There's nothing wrong with this page, it's in a consensual version and a small group of editors can't change that or hold the page hostage. RxS (talk) 15:34, 30 January 2008 (UTC)
I beg to differ. This page is POV. It is being held hostage by a large group of editors, using wikipedia policy selectively to defend their edits (or more likely, their reverts). Some of them don't mind sinning against "don't bite the newcomers", or "be civil". You are dominant by the Law of the strongest, not because you are right or because you are truly upholding wikipedia policy. — Xiutwel ♫☺♥♪ (talk) 13:42, 4 February 2008 (UTC)
The big problem about this is that, it is not the truth that counts, it is verifiability. Si lapu lapu (talk) 13:30, 8 February 2008 (UTC) Si Lapu Lapu
Verifiability ? Veritas means' truth ! (talk) 12:40, 10 February 2008 (UTC)

Will someone please remove "IT WAS A CONSPIRACY SO WE COULD GO TO WAR" write facts such as: ON SEPTEMBER 11, 2001 the Word Trade Center in New York … & so on first. We save the conspiracies for the bottom pages. (talk) 21:51, 12 February 2008 (UTC)

Widespread confusion

I note that the article states there was "widespread confusion" the morning of September 11th. I was tempted to add a sentence to this, until I discovered the article is protected. Perhaps the administrators would consider making some small additions, if they feel they're warranted?

I distinctly remember NBC news reporting, shortly after the second tower was hit, that as many as ten airliners had been hijacked (unconfirmed report). Indeed, the 9/11 Commission report concluded that the original plan was to take ten planes simultaneously [1]. Although this piece of the confusion has been little-reported in the post-9/11 analyses, it seems to be traceable to the military training exercises underway the morning of the 11th, where bogus radar images were "injected" into NORAD tracking stations during a simulated hijacking scenario [2]. Richard Clarke also touched on this in his book.

It seems important to me, because it helps explain the inexplicably-slow response of the military to hijackings over the Capitol. Under normal circumstances, unauthorized flight paths over our most sensitive military headquarters would garner a response within MINUTES, not the hour it actually took. The only logical explanation, to my mind, is that air traffic controllers had no way to know which reports were real and which were part of the ill-timed military exercise.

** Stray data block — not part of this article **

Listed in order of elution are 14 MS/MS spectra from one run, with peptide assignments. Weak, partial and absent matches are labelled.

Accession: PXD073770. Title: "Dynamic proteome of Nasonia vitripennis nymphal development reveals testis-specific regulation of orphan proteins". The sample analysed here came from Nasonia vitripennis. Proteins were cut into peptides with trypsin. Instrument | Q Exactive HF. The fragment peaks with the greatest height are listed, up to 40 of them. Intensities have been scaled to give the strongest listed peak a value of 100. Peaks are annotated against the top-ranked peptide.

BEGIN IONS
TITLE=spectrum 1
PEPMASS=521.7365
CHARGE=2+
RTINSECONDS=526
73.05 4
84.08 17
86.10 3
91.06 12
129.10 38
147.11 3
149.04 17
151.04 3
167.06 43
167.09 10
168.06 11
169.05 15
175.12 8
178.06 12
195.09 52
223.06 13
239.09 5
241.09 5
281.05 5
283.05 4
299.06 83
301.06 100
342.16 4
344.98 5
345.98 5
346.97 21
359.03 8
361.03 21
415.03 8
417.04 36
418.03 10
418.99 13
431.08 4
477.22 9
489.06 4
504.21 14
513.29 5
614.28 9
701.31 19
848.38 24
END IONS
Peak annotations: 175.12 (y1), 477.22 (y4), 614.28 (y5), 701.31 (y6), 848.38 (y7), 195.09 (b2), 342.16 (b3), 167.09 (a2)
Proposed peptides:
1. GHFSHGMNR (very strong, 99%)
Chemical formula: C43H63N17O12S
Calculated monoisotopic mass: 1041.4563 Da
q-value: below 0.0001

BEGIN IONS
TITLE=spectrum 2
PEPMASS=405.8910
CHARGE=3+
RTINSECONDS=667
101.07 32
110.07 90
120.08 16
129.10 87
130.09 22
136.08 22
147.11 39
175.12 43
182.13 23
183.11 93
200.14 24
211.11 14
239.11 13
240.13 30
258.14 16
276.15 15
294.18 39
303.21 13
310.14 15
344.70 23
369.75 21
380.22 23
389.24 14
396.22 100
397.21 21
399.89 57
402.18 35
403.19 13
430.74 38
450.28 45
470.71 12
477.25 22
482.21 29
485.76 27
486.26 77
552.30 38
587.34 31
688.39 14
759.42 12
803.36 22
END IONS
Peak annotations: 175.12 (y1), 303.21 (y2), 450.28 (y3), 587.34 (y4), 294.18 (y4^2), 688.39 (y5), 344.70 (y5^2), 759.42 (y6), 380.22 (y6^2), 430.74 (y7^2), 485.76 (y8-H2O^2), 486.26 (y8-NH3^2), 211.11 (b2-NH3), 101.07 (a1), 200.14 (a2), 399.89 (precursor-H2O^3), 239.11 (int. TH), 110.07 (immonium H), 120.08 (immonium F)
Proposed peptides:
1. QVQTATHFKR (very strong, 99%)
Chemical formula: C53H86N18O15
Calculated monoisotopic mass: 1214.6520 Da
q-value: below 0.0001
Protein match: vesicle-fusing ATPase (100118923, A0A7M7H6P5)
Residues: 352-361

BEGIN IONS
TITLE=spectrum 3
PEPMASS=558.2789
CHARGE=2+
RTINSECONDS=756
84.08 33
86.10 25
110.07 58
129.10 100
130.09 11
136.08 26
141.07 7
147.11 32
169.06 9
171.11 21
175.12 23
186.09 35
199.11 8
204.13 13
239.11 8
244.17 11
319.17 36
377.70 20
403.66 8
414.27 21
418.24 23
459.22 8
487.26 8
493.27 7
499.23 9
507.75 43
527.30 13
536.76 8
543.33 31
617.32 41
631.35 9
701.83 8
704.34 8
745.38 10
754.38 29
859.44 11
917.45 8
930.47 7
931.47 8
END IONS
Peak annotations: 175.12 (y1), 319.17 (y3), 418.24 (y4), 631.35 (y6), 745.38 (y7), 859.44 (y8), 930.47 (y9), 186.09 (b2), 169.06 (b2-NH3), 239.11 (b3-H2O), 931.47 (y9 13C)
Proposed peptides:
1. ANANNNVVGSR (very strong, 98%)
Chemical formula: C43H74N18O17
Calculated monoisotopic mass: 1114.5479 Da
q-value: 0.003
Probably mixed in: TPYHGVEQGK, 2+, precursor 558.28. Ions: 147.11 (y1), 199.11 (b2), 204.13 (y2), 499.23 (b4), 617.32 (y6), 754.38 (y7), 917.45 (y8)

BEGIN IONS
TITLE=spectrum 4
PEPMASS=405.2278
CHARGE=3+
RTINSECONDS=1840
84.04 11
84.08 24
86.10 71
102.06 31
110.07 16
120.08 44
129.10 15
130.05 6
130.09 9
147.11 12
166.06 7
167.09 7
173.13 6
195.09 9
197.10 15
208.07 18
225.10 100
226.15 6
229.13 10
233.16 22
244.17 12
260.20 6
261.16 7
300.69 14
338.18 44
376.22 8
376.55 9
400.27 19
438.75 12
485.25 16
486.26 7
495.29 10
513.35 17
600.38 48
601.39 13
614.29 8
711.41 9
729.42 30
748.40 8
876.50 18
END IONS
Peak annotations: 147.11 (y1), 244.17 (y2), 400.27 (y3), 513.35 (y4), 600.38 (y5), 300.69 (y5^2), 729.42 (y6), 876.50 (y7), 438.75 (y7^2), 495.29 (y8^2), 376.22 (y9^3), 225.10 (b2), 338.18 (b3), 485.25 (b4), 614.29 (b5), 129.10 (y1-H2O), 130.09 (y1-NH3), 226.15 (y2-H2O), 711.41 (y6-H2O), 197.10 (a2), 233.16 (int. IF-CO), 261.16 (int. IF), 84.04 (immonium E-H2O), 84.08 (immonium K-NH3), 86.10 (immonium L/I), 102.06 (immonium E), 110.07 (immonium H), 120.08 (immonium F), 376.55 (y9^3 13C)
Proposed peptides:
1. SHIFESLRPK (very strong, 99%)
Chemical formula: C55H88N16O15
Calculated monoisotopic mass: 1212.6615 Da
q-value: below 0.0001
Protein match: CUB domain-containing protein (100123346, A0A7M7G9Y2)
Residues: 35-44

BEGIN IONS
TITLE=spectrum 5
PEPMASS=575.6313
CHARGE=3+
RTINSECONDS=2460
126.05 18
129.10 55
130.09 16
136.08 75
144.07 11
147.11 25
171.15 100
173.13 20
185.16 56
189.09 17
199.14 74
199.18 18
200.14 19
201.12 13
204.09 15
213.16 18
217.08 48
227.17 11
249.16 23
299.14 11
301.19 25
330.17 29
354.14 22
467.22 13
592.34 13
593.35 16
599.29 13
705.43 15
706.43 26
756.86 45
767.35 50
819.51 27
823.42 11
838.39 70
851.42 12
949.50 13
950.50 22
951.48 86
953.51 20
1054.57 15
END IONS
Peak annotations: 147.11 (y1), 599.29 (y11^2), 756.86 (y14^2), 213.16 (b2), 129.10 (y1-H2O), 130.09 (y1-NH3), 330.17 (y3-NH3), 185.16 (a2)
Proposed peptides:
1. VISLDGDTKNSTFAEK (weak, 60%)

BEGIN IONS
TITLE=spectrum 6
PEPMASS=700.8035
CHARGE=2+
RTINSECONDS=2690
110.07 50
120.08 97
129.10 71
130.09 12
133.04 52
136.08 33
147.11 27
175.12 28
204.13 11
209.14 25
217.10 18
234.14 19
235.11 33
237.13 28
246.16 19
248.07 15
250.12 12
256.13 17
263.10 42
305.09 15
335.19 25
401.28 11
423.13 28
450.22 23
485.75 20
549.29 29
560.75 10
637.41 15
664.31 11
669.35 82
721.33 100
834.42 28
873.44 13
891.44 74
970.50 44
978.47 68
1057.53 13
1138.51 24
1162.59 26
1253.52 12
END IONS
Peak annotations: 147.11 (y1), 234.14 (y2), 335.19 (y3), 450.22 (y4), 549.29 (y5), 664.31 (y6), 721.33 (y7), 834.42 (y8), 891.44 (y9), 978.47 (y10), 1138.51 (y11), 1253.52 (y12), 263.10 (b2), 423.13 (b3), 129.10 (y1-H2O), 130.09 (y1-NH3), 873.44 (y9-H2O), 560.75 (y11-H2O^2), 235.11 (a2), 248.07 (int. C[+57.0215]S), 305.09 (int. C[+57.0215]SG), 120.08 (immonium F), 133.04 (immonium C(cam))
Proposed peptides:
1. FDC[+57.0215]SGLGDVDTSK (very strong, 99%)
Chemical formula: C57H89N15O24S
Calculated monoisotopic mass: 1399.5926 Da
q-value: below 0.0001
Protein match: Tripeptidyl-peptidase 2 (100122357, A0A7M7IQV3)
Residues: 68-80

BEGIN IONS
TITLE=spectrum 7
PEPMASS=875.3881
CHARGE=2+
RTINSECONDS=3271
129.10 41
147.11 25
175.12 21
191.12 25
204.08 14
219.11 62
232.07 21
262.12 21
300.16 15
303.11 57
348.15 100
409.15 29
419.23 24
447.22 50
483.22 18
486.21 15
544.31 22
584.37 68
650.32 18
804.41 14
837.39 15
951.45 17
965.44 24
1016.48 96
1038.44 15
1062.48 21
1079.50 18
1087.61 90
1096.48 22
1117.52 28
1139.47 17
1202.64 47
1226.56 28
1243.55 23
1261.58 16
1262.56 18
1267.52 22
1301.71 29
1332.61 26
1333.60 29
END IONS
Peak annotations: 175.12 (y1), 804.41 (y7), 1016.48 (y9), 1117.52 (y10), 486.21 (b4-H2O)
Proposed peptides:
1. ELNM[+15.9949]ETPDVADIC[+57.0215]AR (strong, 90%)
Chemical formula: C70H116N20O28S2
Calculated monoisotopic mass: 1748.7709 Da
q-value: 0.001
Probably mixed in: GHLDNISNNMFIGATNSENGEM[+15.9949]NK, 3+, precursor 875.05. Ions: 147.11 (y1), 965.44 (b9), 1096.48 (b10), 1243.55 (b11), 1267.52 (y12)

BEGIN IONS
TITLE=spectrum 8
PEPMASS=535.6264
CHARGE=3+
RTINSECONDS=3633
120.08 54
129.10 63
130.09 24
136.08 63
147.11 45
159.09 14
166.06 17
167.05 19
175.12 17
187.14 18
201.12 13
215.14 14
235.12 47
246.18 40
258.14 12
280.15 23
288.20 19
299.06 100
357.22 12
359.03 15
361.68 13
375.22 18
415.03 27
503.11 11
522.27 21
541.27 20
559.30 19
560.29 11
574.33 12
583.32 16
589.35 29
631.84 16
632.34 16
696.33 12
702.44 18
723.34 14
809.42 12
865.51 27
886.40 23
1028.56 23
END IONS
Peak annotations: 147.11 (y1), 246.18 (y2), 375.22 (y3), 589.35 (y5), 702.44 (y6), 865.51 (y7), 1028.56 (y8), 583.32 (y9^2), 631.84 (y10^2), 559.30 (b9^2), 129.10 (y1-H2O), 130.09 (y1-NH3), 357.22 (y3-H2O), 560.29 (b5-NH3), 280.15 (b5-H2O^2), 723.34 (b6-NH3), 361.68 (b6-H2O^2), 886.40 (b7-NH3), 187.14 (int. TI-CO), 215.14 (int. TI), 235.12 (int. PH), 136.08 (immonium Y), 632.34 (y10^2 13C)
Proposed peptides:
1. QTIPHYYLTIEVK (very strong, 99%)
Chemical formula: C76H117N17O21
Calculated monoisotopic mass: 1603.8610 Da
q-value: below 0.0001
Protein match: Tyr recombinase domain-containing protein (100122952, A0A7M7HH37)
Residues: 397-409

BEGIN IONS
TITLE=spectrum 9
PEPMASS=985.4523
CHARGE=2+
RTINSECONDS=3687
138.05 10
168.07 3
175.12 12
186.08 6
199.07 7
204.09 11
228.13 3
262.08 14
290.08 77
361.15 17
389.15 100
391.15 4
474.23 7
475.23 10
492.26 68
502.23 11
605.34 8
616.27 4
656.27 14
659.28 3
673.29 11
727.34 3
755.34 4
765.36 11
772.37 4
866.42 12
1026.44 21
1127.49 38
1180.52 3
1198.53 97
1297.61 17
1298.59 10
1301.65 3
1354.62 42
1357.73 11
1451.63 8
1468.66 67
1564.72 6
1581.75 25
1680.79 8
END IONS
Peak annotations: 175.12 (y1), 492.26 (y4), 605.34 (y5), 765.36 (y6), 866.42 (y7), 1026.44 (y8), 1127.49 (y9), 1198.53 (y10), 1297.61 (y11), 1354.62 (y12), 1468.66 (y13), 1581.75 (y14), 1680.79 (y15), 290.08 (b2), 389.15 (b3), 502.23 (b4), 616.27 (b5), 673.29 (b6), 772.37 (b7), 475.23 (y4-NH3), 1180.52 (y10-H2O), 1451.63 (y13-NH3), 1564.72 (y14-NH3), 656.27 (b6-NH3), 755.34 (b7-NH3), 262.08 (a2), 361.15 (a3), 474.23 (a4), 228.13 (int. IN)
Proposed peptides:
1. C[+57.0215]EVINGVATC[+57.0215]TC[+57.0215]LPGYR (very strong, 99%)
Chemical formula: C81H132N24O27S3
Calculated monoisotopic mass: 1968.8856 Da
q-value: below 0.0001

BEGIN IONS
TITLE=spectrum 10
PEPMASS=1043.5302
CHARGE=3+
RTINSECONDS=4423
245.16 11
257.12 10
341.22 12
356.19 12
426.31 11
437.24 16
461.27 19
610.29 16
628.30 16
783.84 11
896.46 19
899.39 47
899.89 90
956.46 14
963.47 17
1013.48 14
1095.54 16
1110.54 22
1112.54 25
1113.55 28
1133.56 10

The events of 9/11 remain enigmatic and of public interest precisely because there remain unanswered questions and the suspicion that not everything has been admitted. Certainly, the quick removal of the Bin Laden family on the 19th[3] and the hijacking simulation on the morning of the 11th are key pieces of the on-going puzzle. These CONTROVERSIES -- established facts that have not been explained -- are separate and distinct from the Wiki page on 9/11 Conspiracy Theories[4].

The main 9/11 article, in my view, should at least link to these key discussion points. Rcarlberg (talk) 17:27, 20 January 2008 (UTC)

Well, for one, that's written partly in first-person, inappropriate for an encyclopedia article. Second, 2 of your sources are other Wikipedia articles, which we don't use as sources. Words like "bogus," "ill-timed," "enigmatic," and words in ALL CAPS are unnecessarily dramatic. The second paragraph is all your opinion and most of the third paragraph is an improper synthesis of other sources ("key pieces of the on-going puzzle"). Mr.Z-man 18:27, 20 January 2008 (UTC)
Er, I'm sorry if I misled you. The discussion above was meant as a "discussion," not as the actual proposed addition to the Wiki article on 9/11. I thought putting it on the Talk page would make that clear. I agree that first person narratives and all-caps are not appropriate for Wiki articles.
The links to other Wiki articles are exactly what I was suggesting be added to the main article. The backstories are out there, but nowhere on the main page is this mentioned. That seems like an oversight to me.Rcarlberg (talk) 16:32, 21 January 2008 (UTC)


An edit has been made to the conspiracy theory section which I have two issues with:

The new text includes poll data information from a 2006 poll. I thought consensus has been that poll data becomes outdated and is therefore to be avoided.
It also tweaks the text to be in line with the reference and not the reference added to support the text. Isn't the conspiracy theory section supposed to be summary style of the supporting article?
Summary style does not exempt us from the need to reliably source the wording. If it is contentious, as this case most certainly is, then it must be sourced as instructed in WP:SUMMARY. I have no objections to references being added that support the edit, but I have not as yet seen even one. Bulbous (talk) 18:50, 22 January 2008 (UTC)

I've reverted twice today and really don't want to get into an edit war so I'm bringing it here for discussion. Is this okay with everyone? --PTR (talk) 22:05, 21 January 2008 (UTC)

It doesn't really belong, it's outdated. Some context would have to be provided and this isn't really the place for it. There's an article about the polls for example and the CT page of course. RxS (talk) 00:12, 22 January 2008 (UTC)